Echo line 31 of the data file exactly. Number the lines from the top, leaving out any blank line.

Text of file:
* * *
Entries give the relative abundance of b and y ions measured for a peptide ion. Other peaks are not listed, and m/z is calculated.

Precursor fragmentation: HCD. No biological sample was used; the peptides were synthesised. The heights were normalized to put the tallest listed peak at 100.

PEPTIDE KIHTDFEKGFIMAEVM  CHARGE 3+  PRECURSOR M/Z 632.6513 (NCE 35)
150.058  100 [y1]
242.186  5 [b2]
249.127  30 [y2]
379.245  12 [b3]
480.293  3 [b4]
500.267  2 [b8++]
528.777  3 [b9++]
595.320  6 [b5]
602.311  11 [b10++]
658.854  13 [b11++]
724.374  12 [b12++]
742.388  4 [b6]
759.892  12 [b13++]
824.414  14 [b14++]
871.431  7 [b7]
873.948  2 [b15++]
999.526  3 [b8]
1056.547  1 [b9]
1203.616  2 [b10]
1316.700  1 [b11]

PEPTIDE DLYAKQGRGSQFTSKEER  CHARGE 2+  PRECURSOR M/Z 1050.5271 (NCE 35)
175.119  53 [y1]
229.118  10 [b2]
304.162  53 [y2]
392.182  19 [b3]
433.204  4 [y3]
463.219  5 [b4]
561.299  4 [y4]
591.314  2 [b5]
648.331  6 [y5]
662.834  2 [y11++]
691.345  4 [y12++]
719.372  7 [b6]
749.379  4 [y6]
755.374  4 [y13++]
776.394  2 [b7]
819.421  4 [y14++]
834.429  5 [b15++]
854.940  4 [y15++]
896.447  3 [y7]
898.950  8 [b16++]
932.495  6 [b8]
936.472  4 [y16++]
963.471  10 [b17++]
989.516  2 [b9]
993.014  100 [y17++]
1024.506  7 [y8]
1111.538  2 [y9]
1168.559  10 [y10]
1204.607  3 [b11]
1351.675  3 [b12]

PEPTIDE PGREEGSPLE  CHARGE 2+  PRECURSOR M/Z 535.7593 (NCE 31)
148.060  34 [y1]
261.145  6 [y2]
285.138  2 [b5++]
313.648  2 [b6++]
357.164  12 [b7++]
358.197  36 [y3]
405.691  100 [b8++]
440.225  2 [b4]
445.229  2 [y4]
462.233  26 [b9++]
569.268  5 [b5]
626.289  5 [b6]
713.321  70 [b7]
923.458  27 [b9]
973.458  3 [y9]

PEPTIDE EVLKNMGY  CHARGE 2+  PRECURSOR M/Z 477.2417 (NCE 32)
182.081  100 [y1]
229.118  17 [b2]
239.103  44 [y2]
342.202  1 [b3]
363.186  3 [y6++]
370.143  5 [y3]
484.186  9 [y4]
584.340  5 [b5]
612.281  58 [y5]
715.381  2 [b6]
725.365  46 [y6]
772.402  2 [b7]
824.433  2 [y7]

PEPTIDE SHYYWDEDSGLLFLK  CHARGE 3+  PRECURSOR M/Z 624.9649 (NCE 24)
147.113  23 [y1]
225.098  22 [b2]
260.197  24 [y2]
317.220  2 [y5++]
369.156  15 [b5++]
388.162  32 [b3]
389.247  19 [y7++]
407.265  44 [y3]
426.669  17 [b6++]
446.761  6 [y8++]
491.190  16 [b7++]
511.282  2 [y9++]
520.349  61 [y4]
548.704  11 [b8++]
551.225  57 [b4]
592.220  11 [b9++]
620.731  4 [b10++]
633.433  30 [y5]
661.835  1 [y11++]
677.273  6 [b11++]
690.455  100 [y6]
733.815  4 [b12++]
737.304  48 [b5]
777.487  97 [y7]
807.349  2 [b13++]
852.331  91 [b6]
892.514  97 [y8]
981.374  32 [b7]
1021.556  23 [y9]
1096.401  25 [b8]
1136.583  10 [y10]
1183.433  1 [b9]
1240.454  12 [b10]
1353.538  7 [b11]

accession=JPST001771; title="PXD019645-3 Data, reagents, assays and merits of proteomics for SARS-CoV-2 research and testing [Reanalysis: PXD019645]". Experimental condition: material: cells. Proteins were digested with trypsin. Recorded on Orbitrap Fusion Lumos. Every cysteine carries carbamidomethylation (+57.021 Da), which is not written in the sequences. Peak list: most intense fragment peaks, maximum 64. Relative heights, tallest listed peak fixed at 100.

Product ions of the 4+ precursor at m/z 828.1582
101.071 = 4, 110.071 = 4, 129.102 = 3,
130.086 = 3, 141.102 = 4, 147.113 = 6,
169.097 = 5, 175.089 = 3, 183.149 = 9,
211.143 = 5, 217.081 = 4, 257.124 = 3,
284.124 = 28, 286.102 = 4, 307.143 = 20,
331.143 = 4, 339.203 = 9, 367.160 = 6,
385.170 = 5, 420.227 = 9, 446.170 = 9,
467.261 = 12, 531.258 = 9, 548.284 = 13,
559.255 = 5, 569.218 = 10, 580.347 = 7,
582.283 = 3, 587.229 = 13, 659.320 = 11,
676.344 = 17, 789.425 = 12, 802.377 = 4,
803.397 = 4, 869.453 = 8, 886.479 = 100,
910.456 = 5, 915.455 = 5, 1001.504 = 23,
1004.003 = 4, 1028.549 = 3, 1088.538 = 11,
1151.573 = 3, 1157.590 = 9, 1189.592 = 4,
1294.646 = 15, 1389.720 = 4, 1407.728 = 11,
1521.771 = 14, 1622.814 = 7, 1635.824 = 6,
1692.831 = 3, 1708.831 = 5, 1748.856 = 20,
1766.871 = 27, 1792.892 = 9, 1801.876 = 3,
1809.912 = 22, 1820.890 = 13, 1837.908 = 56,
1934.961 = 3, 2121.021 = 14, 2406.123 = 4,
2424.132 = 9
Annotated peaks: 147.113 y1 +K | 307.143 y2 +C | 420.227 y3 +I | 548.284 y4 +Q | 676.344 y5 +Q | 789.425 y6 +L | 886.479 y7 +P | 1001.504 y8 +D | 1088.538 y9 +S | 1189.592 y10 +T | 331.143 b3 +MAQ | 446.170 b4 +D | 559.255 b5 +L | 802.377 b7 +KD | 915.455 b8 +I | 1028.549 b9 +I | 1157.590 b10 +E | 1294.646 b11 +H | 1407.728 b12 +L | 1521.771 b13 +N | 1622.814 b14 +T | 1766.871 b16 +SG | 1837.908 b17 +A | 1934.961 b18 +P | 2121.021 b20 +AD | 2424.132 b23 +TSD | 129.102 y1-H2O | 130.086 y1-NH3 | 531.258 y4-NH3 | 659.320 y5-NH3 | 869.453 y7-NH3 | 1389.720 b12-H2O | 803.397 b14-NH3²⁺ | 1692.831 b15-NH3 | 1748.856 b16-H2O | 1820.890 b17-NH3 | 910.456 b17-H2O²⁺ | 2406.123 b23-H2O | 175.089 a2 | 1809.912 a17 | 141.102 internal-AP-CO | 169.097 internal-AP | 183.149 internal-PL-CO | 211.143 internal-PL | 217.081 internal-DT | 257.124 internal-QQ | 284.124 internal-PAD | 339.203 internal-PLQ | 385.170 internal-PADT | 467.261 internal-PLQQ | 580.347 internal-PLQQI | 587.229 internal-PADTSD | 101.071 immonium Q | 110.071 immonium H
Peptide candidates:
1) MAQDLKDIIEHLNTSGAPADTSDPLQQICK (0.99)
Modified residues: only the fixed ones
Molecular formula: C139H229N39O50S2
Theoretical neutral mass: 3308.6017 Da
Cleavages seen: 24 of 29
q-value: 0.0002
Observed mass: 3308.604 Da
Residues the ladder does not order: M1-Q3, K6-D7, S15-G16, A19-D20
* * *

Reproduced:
561.299  4 [y4]